The official, who spoke on the condition of anonymity to discuss internal deliberations, added: "Certainly, it's the hope of the administration that this action will influence [Assad's] behavior in a positive direction, and we will not see further chemical attacks."
Foreign-policy analysts cautioned that ordering a military strike before developing a strategic policy carried significant risks for the White House.
The U.S. assault on the airfield drew sharp condemnation from Assad as well as his patrons in Moscow, where President Vladimir Putin has offered him political backing and military support. U.S. analysts said that despite his show of force, Trump has offered no broader strategy to achieve a cease fire between the Assad regime and rebel groups to help broker a diplomatic solution.
In recent days, the administration has offered conflicting statements on key questions, including whether Assad can remain in power under any sort of negotiated peace settlement.
"They seem to be celebrating the strike almost as accomplishment in itself rather than as a tool to achieve any particular strategy," said Jeffrey Prescott, who served as director for Iran, Iraq, Syria and the Gulf States at the National Security Council under Obama from 2015 to 2017. "Even days later, they are basking in the glow, but we do not have a clear sense of why this strike and to what particular end."
In an interview on CBS News's "Face the Nation" set to air Sunday, Secretary of State Rex Tillerson said the administration's top priority is defeating the Islamic State.
"Once the ISIS threat has been reduced or eliminated, I think we can turn our attention directly to stabilizing the situation in Syria," he said, using an acronym for the militant group. "We're hopeful that we can prevent a continuation of the civil war and that we can bring the parties to the table to begin the process of political discussions."
Tillerson added that he does not expect the Russians to retaliate for what he characterized as a targeted and proportional U.S. attack on Syrian targets.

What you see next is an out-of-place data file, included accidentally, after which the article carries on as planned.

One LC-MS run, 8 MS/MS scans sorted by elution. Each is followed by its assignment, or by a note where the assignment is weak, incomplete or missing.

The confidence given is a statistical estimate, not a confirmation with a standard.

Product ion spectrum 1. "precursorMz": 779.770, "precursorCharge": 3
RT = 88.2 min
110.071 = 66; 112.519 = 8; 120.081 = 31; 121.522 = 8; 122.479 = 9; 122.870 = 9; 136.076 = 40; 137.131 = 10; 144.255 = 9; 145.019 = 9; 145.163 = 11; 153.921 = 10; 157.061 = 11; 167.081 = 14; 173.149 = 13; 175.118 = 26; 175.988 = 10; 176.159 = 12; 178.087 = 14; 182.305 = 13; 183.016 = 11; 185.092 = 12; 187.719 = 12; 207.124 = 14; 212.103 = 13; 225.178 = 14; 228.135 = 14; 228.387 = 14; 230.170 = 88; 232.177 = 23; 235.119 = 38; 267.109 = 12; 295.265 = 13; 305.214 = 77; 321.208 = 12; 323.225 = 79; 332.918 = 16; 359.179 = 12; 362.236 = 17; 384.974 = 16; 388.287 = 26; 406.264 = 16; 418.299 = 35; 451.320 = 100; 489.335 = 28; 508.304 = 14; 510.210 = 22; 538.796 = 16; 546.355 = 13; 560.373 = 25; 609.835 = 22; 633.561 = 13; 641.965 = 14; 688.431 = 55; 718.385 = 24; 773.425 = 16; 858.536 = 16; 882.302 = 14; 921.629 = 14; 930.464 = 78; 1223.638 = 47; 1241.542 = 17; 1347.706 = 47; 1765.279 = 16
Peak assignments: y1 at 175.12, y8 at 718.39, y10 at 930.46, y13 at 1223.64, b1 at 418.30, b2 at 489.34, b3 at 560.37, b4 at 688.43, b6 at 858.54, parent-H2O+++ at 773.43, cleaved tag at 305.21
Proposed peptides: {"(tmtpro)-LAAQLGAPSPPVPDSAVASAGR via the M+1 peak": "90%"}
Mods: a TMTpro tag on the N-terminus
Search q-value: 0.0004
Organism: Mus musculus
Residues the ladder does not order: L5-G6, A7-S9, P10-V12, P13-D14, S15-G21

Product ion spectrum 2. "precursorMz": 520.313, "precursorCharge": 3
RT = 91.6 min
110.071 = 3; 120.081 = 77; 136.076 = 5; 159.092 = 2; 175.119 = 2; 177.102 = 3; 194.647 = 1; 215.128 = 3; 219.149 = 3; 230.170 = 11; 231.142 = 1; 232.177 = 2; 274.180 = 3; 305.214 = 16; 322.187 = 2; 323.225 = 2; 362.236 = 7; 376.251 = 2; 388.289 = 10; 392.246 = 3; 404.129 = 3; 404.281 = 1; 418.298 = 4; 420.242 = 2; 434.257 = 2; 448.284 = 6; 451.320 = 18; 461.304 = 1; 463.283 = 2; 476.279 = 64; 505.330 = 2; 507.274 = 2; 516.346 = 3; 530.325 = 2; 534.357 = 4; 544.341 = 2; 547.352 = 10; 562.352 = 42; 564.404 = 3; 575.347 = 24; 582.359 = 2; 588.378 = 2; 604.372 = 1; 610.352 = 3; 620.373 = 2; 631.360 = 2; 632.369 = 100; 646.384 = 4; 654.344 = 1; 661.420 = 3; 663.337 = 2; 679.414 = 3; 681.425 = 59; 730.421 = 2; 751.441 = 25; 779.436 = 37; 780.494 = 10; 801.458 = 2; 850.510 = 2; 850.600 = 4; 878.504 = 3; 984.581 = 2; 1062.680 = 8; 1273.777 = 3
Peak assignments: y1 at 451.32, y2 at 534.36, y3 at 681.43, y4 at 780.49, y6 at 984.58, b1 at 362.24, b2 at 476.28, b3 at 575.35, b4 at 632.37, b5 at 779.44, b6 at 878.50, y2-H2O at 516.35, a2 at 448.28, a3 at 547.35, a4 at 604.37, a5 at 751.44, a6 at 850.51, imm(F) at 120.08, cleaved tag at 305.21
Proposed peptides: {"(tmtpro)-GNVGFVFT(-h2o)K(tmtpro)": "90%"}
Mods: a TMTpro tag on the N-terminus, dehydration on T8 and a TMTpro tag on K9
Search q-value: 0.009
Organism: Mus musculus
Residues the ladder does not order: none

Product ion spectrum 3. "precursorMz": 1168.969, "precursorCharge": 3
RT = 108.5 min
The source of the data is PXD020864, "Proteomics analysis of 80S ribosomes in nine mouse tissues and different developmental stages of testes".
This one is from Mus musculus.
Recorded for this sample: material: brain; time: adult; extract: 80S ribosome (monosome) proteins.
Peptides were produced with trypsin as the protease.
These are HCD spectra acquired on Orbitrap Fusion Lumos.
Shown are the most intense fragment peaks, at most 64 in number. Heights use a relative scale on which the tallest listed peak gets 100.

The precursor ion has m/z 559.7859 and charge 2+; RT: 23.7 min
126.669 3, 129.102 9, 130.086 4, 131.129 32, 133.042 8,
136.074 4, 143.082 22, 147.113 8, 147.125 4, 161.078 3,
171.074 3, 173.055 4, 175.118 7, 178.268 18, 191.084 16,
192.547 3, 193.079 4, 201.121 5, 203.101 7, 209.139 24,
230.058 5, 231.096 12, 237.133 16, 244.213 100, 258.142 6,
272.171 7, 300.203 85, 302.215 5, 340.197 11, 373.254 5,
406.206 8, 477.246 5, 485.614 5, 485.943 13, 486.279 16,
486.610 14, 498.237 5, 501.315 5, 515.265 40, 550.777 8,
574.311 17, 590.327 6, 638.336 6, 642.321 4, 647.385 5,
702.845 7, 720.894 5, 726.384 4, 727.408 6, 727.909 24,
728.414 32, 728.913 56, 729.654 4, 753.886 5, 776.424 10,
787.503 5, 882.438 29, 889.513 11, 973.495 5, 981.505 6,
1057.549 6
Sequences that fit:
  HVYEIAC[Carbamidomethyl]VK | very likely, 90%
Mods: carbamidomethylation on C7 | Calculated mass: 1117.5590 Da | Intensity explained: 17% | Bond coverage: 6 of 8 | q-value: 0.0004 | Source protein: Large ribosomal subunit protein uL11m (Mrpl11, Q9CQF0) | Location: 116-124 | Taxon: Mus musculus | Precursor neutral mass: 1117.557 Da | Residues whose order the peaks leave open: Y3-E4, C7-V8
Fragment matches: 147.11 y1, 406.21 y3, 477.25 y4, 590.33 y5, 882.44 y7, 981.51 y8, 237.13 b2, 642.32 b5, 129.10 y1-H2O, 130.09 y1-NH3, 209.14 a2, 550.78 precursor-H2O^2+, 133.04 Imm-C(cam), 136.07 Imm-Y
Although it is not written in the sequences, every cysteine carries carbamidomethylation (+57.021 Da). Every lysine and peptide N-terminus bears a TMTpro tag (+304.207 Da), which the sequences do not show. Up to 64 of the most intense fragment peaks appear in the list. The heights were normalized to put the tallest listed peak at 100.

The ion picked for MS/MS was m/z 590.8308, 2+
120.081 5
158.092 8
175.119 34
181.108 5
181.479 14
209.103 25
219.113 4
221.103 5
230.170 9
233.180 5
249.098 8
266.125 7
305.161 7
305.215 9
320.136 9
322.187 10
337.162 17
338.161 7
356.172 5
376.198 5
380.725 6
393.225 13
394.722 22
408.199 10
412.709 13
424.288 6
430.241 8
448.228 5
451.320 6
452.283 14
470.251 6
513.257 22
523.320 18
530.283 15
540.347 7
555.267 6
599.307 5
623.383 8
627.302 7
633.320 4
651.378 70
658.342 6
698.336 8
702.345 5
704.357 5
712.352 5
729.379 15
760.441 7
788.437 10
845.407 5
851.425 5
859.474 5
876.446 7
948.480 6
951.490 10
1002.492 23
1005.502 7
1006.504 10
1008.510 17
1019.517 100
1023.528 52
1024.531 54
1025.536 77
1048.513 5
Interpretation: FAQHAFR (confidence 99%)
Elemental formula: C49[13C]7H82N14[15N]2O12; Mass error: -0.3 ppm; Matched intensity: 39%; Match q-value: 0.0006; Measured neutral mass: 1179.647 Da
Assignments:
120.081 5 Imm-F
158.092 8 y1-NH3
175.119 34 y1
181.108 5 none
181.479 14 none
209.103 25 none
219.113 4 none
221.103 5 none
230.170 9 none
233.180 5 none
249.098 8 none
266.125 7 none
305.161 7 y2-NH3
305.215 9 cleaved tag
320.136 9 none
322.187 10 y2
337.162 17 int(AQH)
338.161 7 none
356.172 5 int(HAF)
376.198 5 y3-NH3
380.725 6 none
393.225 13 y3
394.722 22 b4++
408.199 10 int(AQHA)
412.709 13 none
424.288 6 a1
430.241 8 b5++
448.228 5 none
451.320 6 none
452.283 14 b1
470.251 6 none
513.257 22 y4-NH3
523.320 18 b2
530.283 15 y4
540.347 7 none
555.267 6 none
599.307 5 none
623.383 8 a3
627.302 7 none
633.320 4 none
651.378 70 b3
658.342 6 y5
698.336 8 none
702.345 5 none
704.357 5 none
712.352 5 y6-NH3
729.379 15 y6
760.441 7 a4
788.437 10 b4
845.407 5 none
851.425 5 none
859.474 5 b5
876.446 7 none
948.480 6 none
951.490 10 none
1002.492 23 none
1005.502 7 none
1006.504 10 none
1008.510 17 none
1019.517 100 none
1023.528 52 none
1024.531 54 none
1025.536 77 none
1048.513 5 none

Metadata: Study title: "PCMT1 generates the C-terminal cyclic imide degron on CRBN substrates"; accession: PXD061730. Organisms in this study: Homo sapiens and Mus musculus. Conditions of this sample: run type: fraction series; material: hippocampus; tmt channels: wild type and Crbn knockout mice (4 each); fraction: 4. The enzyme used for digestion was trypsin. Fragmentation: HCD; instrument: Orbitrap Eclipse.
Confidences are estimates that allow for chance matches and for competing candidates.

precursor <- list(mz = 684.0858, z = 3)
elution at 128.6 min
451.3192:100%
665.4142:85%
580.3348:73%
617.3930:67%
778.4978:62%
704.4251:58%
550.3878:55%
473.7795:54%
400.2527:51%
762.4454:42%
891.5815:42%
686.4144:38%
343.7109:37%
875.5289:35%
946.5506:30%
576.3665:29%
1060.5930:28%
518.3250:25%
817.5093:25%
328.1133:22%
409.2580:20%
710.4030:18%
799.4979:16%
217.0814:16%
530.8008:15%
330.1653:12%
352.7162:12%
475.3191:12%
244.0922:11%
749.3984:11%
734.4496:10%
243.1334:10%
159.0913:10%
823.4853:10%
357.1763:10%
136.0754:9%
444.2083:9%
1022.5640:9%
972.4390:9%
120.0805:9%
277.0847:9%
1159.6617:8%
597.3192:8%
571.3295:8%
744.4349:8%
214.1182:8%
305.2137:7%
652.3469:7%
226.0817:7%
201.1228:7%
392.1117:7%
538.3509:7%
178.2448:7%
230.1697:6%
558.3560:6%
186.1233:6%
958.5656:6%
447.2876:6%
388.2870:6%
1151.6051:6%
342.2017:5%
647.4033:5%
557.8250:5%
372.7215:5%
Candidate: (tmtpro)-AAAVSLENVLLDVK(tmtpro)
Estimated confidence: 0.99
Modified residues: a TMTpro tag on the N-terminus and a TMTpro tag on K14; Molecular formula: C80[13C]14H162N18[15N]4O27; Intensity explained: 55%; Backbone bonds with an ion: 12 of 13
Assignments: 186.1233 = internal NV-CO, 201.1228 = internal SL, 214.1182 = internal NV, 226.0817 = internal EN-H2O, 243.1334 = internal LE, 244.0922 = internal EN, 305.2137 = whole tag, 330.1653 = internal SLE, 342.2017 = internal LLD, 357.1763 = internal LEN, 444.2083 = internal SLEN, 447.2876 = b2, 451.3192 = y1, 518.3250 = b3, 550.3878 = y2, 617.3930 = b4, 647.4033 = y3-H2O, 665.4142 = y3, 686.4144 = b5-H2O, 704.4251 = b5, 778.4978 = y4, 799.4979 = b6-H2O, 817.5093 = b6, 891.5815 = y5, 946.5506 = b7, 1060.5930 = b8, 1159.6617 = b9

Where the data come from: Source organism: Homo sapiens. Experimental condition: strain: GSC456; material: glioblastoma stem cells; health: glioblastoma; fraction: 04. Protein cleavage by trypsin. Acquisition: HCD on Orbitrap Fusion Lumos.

White House aides said that Trump, who had campaigned generally on a noninterventionist platform, was moved to act after aides on Tuesday delivered a detailed assessment of the chemical attack and the president viewed television images of dead and suffering children. Over 2 1/2 days of intensive deliberations with aides, including at the Pentagon, State Department and National Security Council, Trump authorized the strikes.
But the White House did not ask Congress for permission and it offered no public explanation until after the mission had been completed, when administration officials, including Vice President Mike Pence and Cabinet officials, placed calls to U.S. lawmakers and foreign capitals, and briefed reporters.
After considering a unilateral strike in 2013, Obama ultimately asked Congress for permission to strike after evidence was found that the Assad regime had crossed Obama's "red line" against using chemical weapons. Obama aides said at the time that the president wanted broad political and public support before acting after years of U.S. military conflicts in the Middle East and Central Asia. But lawmakers voted against the authorization.
On Capitol Hill, reaction to Trump's action has been mixed, with Republican leaders endorsing the president's belief he did not need congressional approval to act.
But some rank-and-file GOP members, along with many Democrats, have criticized Trump for acting impulsively and betraying his own past opposition to U.S. intervention in Syria.
Analysts questioned whether the Trump administration, in its rapid deliberations over less than three days, had fully considered how to deal with the unknown consequences of the missile attack.
"I do not see any grounds for optimism and worry that expectations will be disappointed," said Tamara Cofman Wittes, a former deputy assistant secretary for Near East affairs at the State Department under Obama. "I worry that Assad could escalate. One possibility is that Assad could hasten his use of conventional weapons to end the war on his terms.
"In this lightning process," Wittes said, "the idea that [the White House] worked through the second- and third-order effects - I find that questionable."